Padraic Colum was born in a workhouse in Ireland’s County Longford on December 8, 1881. His original name was Patrick Columb, but in his early twenties, he changed his name to Padraic Colum to make it sound more Irish and less English. He was the first of eight children born to Susan and Patrick Columb. During his youth, he learned about Irish folklore and traditions by listening to the oral tales told by those who lived in County Longford. He never wavered in his commitment both to the Catholic faith of his ancestors and to the values of Irish peasant culture. His formal education ended when he was sixteen, and he was in many ways a self-educated man.
His family moved to Dublin in 1891, and after his studies ended, Colum became a clerk for the Irish railroads. He soon developed a deep interest in Gaelic culture and discovered his abilities as a writer. With the encouragement of Yeats and Lady Augusta Gregory, he wrote plays for the newly founded Abbey Theatre in Dublin as well as lyric poetry. A monetary grant in 1908 from American businessman Thomas Kelly enabled Colum to resign from his job with the railroads and to concentrate solely on his writing. From then on, Colum earned his living as a writer. He married Mary Maguire in 1912, and they moved to the United States two years later.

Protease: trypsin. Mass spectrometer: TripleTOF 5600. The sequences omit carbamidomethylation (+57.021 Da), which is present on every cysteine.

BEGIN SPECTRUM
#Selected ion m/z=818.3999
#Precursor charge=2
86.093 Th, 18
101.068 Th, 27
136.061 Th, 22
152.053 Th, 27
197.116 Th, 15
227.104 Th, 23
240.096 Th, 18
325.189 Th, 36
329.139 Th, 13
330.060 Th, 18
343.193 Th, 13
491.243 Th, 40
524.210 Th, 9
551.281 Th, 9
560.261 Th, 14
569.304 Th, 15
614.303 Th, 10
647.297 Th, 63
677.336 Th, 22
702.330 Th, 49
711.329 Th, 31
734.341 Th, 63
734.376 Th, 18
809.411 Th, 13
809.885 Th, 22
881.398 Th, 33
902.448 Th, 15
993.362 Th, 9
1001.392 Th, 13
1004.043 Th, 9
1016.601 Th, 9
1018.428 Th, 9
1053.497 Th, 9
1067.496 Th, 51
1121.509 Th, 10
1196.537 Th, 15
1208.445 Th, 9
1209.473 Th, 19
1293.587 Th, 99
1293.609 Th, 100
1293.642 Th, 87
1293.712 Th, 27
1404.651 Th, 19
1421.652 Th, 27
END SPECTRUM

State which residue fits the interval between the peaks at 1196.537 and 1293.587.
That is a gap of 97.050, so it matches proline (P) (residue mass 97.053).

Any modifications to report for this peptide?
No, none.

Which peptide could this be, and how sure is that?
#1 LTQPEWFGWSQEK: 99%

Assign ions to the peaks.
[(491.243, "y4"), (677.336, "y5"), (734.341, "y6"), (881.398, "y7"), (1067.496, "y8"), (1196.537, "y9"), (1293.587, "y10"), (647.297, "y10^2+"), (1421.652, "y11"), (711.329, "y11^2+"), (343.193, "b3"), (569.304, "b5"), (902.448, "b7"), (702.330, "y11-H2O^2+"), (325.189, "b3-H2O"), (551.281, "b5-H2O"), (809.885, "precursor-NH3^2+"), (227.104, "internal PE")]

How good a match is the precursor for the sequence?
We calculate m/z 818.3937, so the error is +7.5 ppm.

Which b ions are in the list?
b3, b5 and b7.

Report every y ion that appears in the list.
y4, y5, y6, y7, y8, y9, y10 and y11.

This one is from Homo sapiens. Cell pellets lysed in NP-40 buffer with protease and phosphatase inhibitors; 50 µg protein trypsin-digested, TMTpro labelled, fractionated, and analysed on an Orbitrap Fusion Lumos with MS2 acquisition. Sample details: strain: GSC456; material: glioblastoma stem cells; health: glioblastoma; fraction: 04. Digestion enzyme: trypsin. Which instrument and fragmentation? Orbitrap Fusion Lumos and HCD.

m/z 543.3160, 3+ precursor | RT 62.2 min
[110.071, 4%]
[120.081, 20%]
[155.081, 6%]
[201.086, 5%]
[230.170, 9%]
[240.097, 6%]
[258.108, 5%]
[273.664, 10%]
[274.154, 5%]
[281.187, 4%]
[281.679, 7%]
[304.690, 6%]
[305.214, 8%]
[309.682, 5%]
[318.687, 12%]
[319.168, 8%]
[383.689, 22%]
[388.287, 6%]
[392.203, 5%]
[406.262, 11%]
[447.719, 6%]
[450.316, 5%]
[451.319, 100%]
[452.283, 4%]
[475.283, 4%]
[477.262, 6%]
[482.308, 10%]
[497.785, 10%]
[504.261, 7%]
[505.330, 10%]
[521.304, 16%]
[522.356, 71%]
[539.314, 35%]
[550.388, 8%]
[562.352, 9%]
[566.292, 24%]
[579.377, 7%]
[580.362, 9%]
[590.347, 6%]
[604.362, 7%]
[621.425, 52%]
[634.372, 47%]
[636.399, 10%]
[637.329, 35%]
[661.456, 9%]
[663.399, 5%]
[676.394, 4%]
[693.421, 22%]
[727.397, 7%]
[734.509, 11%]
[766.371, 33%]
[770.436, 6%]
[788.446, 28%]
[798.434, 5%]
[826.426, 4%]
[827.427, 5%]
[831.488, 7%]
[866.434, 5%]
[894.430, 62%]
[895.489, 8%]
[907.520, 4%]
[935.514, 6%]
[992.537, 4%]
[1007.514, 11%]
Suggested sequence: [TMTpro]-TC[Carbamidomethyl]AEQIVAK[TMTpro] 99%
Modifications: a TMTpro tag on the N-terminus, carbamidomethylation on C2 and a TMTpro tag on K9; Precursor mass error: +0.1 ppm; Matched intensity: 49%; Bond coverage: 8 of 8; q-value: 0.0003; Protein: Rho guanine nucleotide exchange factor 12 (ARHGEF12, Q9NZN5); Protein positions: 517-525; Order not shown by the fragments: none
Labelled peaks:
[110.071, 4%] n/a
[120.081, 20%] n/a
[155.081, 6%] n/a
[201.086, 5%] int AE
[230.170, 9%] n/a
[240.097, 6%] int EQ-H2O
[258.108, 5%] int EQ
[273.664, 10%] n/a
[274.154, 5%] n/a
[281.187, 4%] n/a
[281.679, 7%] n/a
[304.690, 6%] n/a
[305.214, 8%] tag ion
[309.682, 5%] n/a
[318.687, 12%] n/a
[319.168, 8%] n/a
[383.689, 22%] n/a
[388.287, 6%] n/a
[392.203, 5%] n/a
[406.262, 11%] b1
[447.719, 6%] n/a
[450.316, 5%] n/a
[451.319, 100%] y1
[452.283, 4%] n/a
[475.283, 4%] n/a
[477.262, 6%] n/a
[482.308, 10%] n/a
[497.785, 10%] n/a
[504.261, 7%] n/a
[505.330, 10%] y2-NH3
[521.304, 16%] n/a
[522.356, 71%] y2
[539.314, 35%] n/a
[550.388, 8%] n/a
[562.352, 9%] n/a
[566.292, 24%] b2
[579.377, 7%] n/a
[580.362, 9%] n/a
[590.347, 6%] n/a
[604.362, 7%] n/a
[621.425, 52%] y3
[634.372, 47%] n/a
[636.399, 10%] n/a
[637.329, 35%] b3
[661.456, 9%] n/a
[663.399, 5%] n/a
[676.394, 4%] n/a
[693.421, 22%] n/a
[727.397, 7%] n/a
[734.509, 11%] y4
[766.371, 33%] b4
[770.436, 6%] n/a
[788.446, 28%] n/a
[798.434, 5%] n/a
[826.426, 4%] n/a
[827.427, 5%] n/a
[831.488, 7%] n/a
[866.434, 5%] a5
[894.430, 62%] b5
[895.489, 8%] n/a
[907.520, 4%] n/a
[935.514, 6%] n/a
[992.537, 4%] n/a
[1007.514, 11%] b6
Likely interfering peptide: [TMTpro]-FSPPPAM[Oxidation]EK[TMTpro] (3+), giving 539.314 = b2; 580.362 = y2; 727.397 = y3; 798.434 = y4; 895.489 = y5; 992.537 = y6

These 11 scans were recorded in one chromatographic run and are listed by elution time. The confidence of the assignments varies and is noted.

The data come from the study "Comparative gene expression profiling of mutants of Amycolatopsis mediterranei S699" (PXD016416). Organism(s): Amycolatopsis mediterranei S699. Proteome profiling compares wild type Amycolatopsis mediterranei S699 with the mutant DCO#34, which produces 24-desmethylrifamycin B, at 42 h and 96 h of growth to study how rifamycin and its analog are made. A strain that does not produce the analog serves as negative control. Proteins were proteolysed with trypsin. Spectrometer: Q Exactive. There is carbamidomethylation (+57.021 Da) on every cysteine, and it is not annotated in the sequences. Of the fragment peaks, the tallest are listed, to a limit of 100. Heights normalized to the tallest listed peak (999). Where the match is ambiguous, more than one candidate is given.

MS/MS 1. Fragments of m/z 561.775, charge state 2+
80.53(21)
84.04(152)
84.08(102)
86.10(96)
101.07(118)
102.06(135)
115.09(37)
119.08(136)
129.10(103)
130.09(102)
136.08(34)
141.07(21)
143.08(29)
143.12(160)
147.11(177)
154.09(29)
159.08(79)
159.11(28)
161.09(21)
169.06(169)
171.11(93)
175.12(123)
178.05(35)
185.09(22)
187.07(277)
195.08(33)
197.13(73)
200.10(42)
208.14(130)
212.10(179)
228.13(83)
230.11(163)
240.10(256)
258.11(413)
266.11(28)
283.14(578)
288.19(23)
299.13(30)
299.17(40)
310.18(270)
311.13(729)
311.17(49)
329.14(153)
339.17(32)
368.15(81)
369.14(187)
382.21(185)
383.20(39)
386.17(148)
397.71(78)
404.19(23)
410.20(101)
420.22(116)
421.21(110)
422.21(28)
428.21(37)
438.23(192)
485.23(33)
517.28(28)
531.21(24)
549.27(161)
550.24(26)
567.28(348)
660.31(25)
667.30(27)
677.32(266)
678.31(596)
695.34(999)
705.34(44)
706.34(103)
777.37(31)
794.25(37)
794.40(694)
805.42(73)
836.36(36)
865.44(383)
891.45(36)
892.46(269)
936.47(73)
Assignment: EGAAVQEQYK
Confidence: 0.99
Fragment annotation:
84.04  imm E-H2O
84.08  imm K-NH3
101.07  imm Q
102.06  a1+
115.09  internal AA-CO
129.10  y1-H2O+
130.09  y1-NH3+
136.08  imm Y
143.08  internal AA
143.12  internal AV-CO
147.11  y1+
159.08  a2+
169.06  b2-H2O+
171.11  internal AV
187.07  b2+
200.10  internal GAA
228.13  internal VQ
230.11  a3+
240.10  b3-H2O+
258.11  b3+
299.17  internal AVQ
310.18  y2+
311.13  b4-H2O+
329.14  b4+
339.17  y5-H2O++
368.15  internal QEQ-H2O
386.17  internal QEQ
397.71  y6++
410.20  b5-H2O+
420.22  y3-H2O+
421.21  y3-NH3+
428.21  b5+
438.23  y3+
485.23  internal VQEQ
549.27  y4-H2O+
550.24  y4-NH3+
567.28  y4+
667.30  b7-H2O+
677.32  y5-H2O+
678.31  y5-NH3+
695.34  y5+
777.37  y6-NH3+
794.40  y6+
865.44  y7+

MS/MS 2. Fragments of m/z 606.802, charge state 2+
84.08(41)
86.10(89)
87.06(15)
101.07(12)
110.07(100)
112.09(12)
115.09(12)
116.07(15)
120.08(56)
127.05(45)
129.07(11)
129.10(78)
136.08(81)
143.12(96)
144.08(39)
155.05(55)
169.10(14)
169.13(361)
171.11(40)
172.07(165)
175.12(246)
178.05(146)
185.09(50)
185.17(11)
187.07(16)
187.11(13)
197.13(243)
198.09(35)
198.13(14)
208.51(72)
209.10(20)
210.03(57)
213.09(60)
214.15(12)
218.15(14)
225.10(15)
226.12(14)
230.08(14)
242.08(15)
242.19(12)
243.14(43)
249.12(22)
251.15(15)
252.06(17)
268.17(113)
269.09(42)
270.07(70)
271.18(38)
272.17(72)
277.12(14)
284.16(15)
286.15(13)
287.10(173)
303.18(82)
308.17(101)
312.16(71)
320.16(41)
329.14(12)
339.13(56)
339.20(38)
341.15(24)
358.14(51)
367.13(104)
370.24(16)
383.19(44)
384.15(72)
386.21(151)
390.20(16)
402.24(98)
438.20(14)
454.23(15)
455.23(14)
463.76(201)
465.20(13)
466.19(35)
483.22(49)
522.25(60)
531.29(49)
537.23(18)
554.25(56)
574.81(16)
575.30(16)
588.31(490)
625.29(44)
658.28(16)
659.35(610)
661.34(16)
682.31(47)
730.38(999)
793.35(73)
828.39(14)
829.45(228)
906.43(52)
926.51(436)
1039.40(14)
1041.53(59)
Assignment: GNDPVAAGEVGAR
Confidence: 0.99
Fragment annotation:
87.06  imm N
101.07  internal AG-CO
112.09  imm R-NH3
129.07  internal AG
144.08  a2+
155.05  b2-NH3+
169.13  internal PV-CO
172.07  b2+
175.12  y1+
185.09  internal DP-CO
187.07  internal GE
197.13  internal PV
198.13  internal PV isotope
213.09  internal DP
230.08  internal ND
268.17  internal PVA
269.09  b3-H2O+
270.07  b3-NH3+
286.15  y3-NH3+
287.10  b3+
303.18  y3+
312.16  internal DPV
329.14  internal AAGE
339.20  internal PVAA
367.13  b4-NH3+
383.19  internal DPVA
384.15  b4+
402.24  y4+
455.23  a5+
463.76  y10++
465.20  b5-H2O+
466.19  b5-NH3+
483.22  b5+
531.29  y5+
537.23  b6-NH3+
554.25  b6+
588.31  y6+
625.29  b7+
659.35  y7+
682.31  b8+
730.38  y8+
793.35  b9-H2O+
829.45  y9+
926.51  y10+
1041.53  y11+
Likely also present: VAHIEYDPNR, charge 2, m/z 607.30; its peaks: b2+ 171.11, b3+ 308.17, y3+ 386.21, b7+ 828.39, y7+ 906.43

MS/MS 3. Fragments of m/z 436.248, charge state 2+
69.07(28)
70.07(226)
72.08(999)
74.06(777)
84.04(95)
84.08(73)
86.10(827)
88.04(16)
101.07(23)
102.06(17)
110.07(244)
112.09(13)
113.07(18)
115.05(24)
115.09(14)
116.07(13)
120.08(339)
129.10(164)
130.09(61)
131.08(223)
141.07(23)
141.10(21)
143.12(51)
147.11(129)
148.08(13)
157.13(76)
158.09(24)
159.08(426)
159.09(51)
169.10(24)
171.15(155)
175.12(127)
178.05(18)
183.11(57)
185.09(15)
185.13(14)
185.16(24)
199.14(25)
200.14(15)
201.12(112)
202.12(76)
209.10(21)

While in the United States, the Colums often wrote together. They were popular lecturers and visiting professors at various American universities,...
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